That's one takeaway from the convoluted series of events that led to tens of thousands of PG&E wildfire victims losing one of their top advocates in the state Capitol this week -- just one day after veteran lobbyist Patrick McCallum pitched Gov. Gavin Newsom's staff on the idea of a $1.5 billion loan to ensure survivors are fully compensated.
The PG&E Fire Victim Trust announced Wednesday that it and McCallum had "agreed to part ways, effective immediately, in light of certain recent publicly disclosed developments."
Those developments could pose problems not only for the already beleaguered Fire Victim Trust -- which a KQED investigation found has been slow to pay victims and quick to rack up big bills for lawyers and consultants -- but also for the California State University system.
McCallum, who is married to Sonoma State University President Judy Sakaki, allegedly sexually harassed several women at a party at his house. The women reported the incidents to then-provost Lisa Vollendorf, who in turn reported them to CSU officials, prompting retaliation from Sakaki, according to a claim Vollendorf lodged against CSU and which the system paid $600,000 this year to settle, according to investigations from the Santa Rosa Press Democrat and the Los Angeles Times. McCallum denies the allegations.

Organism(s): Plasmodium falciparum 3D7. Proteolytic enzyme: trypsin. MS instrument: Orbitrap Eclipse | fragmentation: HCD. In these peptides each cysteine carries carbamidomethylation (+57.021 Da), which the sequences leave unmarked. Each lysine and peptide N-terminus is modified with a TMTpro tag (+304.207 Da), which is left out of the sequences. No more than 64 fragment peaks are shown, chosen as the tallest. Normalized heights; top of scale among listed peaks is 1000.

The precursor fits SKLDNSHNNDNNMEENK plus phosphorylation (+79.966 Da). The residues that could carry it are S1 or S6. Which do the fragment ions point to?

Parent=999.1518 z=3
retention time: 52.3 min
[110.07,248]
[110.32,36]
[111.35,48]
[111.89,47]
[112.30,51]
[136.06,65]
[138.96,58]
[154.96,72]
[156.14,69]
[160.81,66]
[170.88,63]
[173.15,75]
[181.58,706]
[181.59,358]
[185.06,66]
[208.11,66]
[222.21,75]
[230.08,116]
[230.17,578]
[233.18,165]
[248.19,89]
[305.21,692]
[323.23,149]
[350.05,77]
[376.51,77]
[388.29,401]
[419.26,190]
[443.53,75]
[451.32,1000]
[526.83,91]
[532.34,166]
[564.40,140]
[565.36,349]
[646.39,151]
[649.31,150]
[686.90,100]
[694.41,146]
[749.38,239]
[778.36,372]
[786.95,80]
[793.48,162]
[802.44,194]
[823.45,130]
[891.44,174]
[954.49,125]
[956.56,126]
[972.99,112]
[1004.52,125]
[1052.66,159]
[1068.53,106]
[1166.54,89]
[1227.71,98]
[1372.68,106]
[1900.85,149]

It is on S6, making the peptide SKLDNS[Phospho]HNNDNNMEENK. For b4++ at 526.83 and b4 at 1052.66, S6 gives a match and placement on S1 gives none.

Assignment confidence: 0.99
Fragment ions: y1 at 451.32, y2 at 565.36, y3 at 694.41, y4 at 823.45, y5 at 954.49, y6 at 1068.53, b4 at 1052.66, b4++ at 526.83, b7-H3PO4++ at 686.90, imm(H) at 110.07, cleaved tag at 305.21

Sakaki, who denies retaliating against Vollendorf, initially defended her husband but announced Monday that she is separating from McCallum. She's now facing challenges of her own: The executive committee of Sonoma State's academic senate voted Thursday to advance a vote of no confidence in her leadership, and Democratic state Sen. Bill Dodd of Napa said her response "deserves close scrutiny by the CSU chancellor and board of trustees as to how the interests of students and employees can be best served going forward."
It's the latest scandal to embroil CSU, whose chancellor resigned in February amid accusations that he mishandled sexual harassment complaints against a high-ranking colleague while president of Fresno State. The system has since launched multiple independent investigations into its own policies.